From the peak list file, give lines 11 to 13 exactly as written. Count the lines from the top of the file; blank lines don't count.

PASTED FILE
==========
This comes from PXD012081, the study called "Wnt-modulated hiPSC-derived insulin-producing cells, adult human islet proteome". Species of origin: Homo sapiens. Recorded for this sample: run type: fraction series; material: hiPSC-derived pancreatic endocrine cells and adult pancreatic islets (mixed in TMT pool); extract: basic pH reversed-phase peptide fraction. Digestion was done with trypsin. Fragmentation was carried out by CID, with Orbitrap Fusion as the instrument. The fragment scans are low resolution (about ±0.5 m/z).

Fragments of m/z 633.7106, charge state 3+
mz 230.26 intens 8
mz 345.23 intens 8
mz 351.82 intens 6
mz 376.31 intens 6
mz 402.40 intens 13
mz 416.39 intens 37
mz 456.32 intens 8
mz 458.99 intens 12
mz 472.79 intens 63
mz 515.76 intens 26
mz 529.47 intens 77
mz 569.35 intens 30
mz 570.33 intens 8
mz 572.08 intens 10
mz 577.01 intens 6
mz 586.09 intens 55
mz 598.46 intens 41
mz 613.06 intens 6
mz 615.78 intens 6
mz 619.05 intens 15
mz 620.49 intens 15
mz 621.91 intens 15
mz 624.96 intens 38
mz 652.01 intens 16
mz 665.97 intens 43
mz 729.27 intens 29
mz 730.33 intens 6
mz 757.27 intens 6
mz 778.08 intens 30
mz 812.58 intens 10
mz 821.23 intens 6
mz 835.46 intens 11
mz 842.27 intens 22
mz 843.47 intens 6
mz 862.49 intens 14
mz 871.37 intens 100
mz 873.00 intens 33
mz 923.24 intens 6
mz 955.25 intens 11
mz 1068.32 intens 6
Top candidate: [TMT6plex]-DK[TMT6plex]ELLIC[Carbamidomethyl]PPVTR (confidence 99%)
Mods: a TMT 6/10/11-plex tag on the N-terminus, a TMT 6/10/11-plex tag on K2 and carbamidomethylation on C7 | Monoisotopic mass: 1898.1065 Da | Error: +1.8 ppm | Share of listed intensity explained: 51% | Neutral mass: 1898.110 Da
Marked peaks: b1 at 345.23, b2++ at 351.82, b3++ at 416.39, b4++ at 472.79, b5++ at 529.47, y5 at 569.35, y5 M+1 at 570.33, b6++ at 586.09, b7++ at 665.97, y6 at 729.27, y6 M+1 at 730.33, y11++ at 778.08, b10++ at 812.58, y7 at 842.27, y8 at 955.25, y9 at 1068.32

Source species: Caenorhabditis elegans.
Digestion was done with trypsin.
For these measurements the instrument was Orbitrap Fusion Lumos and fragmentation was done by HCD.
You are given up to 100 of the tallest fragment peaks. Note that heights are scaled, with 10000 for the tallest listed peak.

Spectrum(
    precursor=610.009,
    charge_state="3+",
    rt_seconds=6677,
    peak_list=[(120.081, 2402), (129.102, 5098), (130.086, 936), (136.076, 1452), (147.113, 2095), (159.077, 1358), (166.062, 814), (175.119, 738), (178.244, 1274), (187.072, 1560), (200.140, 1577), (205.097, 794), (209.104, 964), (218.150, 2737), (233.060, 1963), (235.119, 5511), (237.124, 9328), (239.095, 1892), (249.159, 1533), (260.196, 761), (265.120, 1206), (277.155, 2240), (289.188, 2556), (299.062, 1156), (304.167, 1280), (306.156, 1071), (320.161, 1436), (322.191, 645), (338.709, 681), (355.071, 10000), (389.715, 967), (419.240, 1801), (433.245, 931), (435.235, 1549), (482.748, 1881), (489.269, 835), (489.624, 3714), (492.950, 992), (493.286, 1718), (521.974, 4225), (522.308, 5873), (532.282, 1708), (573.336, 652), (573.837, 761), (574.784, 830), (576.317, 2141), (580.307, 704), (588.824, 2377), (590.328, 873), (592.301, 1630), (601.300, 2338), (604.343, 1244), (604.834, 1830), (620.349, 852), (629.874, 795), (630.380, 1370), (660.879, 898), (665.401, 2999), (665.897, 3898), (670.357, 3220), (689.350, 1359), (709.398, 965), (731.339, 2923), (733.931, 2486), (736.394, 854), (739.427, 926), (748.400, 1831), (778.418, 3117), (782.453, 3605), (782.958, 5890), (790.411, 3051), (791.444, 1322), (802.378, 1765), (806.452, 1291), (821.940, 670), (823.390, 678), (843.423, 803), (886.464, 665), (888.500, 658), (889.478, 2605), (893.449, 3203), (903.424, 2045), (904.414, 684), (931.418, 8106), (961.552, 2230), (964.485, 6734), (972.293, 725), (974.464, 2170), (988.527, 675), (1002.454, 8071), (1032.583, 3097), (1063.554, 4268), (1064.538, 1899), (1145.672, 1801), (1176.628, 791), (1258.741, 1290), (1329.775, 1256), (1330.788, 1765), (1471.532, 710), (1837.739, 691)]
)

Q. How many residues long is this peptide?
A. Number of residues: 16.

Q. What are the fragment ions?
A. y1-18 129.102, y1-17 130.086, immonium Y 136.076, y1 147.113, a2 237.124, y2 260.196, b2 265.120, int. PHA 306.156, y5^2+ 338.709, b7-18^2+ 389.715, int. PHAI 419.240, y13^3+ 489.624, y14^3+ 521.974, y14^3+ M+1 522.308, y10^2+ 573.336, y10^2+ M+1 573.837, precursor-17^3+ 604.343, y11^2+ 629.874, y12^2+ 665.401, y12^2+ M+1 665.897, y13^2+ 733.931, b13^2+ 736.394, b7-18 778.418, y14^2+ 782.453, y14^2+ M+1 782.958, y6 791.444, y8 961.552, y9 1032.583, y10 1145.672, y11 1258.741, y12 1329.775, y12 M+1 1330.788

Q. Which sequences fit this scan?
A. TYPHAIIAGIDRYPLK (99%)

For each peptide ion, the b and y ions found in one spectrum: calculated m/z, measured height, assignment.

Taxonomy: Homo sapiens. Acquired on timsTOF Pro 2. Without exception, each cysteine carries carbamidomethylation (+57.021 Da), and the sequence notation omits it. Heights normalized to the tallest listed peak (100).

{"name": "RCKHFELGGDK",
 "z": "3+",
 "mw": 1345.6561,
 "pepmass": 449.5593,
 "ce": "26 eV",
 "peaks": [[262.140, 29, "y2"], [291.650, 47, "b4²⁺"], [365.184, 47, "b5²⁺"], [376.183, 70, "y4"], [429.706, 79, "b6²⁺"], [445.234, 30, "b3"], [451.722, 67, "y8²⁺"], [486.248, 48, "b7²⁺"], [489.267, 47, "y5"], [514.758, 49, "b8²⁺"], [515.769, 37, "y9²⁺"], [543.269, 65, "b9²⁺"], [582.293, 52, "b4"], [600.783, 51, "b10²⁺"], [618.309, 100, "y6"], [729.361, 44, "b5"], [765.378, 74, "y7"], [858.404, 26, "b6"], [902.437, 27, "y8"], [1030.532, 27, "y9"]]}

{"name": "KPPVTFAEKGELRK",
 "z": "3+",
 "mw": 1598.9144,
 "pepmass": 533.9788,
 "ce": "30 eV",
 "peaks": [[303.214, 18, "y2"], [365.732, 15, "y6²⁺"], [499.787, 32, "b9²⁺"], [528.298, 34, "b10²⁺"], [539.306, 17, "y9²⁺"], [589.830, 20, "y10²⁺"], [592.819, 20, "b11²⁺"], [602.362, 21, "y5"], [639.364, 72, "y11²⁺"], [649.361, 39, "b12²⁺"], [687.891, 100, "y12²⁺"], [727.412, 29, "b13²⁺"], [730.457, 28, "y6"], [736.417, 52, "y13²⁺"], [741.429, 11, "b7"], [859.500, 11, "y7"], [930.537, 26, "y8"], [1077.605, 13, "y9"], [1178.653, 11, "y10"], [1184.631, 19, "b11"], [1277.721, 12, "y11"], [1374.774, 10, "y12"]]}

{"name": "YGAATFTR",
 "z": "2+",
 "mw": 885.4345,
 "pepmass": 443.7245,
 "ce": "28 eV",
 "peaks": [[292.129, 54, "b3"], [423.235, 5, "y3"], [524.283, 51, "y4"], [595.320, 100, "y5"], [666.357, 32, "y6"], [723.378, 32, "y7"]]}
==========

mz 472.79 intens 63
mz 515.76 intens 26
mz 529.47 intens 77